Okay, if you're going with a list-thing like me, what do you start with? You start with a character who says, "Oh, shit." Quite literally, every story is about a character, and every story is about some shit happening to that character and that character acting to stop that shit from happening. Only then the shit gets worse, and worse, and worse, until it all comes to a head, and at the last moment everything turns upside down and shit stops happening, and the character is happy (or not, depending on your story, but changed, definitely CHANGED). Here are the basic parts I will cover in my bullet list (loosely taken from the Freytag's pyramid):
1. EXPOSITION (also called Setup, Status Quo, Introduction, etc.)
Who is your character? Where and when is your character residing? You're giving us a snapshot of your hero, like in a movie, an opening frame. It can be long. It can be short. Depends. Victorian novels loved to drag this one out. Lately we've gotten quite impatient as readers and like to know everything on Page 1. Make your pick from the books you love. Steal it. Because you've got to love writing what you're writing, otherwise, what's the point?
2. INCITING INCIDENT (also called Hook, Conflict, Trigger, etc.)
This is the "Oh shit!" moment. Something happens that kicks your character out of the normal flow of life. This better be big and very specific, or you have a risk of getting lost in your story. In other words, it's better to have your character want a cup of coffee than to save the world.
3. RISING ACTION (also called Call to Action, Plot Points, etc.)
Now that the "Oh shit!" moment happened, your character wants something and starts acting. This is where every action meets an opposite action by an antagonist ("You think you can get that cup of coffee? Haha! How about I lock you up in a closet full of old stinky socks?"), but your character is stubborn (And that's why we will root for your character! We love characters who don't give up!) and acts again, only the stakes are higher now (the cup of coffee is on the roof), and the antagonist acts again too (locks the protagonist in a basement with a deranged hungry roommate), and so it goes until it reaches some crazy proportions and comes to a head.
4. CLIMAX (also called Rock Bottom, Epiphany, Crisis, Turning Point, Truth, etc.)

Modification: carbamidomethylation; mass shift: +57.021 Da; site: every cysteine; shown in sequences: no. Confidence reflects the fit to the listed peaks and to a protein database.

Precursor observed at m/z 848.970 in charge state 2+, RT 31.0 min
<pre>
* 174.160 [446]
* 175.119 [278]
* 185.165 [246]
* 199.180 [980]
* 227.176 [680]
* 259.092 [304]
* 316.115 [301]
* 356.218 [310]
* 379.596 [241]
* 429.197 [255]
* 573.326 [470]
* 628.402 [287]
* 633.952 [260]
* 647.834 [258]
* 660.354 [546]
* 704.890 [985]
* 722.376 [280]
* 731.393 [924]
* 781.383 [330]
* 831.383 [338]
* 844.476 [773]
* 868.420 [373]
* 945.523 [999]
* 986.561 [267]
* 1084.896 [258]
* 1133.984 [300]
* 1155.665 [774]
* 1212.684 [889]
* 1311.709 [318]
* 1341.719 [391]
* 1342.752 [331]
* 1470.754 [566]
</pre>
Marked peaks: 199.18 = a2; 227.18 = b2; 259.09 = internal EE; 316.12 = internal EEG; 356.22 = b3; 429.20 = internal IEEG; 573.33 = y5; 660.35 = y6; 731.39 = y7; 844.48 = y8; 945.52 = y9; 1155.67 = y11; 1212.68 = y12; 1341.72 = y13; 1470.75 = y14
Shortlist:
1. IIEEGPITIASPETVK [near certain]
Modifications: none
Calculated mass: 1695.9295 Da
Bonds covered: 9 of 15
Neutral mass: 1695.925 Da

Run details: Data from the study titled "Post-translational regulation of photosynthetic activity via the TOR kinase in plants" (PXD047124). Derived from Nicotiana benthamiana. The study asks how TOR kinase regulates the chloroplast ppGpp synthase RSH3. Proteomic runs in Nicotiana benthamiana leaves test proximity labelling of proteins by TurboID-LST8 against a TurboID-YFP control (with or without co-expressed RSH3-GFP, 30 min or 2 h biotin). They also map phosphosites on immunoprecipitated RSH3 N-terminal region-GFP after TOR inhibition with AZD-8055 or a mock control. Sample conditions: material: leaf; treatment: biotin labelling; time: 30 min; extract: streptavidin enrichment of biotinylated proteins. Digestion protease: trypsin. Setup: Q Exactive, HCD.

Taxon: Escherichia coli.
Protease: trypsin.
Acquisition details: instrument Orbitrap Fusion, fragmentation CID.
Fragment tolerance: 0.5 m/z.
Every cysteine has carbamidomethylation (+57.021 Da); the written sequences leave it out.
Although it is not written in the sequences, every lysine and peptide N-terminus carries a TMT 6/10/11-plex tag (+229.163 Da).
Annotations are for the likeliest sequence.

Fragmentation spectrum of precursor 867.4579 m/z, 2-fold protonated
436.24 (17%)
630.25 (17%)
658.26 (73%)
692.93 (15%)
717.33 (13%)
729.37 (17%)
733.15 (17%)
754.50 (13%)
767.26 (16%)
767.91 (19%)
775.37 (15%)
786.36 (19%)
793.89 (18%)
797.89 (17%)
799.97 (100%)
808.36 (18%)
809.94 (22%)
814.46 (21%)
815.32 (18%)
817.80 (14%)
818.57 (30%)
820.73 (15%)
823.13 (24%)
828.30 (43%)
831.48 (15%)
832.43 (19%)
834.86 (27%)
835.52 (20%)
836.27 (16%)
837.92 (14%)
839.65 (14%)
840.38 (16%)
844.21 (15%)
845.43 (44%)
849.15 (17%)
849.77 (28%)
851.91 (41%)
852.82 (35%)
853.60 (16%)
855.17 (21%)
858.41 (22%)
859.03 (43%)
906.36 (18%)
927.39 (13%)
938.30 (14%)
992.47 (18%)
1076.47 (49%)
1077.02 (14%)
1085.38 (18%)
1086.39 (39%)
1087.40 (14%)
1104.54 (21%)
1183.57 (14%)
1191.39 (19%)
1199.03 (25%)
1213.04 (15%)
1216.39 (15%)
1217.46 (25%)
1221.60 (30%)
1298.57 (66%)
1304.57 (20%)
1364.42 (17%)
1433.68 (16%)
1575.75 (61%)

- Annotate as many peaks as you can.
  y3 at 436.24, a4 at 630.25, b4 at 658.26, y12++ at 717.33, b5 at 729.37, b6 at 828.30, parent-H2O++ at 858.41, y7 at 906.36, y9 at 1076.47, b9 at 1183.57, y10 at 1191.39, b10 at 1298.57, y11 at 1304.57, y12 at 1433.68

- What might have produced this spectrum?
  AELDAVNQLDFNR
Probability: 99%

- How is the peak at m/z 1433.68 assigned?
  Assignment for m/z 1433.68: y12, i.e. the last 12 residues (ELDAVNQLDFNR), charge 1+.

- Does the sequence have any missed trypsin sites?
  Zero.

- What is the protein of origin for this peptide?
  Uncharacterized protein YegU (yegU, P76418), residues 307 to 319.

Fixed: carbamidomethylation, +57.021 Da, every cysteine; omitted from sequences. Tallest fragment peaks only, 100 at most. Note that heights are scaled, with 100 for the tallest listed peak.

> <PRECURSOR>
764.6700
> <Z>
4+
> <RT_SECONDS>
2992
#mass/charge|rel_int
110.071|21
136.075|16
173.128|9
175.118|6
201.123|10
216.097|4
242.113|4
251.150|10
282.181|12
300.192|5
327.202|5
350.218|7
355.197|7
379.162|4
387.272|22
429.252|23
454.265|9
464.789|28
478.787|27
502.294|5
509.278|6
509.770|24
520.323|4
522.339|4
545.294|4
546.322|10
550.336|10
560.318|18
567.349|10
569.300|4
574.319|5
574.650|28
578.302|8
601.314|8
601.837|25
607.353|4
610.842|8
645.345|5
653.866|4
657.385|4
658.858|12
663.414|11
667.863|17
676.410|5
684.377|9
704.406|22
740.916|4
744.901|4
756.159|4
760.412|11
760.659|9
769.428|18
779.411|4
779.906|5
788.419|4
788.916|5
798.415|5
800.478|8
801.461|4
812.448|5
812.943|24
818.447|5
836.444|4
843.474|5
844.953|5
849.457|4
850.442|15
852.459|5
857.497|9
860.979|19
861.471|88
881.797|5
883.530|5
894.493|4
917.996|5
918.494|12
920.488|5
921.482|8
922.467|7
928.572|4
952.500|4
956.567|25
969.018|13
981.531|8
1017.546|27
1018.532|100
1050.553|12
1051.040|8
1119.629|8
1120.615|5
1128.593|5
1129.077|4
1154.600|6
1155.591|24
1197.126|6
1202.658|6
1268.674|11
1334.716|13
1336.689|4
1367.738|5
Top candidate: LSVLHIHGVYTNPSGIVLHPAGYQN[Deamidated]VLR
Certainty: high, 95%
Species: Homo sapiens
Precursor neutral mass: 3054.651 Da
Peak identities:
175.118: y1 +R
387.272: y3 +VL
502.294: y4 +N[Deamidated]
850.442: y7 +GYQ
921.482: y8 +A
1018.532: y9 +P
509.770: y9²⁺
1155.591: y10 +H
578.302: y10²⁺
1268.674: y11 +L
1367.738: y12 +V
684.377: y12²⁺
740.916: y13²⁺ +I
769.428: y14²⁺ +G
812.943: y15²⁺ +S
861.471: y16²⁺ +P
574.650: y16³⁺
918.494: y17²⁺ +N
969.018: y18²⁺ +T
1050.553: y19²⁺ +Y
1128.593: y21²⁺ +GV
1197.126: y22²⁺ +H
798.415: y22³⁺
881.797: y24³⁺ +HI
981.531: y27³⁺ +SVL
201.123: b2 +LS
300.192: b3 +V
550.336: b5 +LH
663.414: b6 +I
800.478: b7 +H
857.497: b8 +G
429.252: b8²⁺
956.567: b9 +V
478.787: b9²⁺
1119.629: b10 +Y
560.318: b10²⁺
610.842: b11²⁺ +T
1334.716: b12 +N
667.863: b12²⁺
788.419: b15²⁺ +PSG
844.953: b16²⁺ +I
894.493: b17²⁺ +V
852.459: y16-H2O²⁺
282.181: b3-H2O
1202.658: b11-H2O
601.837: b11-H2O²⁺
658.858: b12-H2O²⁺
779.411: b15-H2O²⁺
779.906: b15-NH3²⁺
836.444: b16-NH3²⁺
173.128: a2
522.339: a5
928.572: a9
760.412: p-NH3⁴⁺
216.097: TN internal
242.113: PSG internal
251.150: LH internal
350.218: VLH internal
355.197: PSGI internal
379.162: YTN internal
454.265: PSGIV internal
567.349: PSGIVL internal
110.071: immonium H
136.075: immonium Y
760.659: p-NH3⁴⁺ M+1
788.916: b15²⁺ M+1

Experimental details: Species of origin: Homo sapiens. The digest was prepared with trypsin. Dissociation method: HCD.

At the very end of the Rising Action, just when your character thinks that there is a chance of obtaining that want after all (the cup of coffee is within grasp!), everything goes very very wrong on a massive scale (aliens obliterate every house in the neighborhood), and to your character (and reader) it looks like the end of the world. But then! Surprise! Climax! It turns out that the character gets that cup of coffee after all, or even something better (alien coffee that gives you a permanent high, or something). Or it's the opposite. The character dies in the blast. THE END. In other words, the character either completely wins, or completely loses. That very tip of the turning point is the very tip of the Climax.
5. FALLING ACTION (also called Winding Down, Aftermath, Return, etc.)
Now that we know that the character got that cup of coffee (or didn't), things wind down very quickly. This is the sweet payoff we get for sticking with the story till the end. This is where we smile, or cry, reading about the character enjoying the coffee (or not, because it's hard to enjoy coffee when you're dead). This used to be a long section in novels many years ago, but lately, since we got impatient, it sometimes fits on one page, or even one paragraph, combined with Resolution (I did this in Irkadura without knowing I did it). If you have subplots (and you will, one for each character), I suppose this is where they get closed, one by one, if you haven't closed them before the big showdown already (I have to research more about subplots).
6. RESOLUTION (also called Denouement, New Status Quo, etc.)
This part is sometimes completely missing in books, merging with the Falling Action, as mentioned above, or fitting into a few pages. But sometimes the author likes to show the character's future, and it fits here. I find in my novels I close things down very quickly (as well as open them), and so in Rosehead the resolution was just 1 last paragraph, with 2 chapters before that of Falling Action, and in Irkadura, as mentioned before, Falling Action and Resolution merged on the last page, with the last line effectively being the Resolution itself.
This is as far as I got with my plotting exercise. I hope I got most things right. If I didn't and you know better, please correct me. TOGETHER WE SHALL CONQUER THIS BEAST. And, of course, as I learn more about plotting, I will share it with you. So don't fret.
In the meantime, while you're patiently waiting (I know you are) for more of my wisdom, here is the wisdom of another, something for you to write on a piece of paper IN BIG RED LETTERS and stick above your computer (which I already did):
"The king died, and then the queen died, is a story, while The king died, and then the queen died of grief, is a plot." — E. M. Forster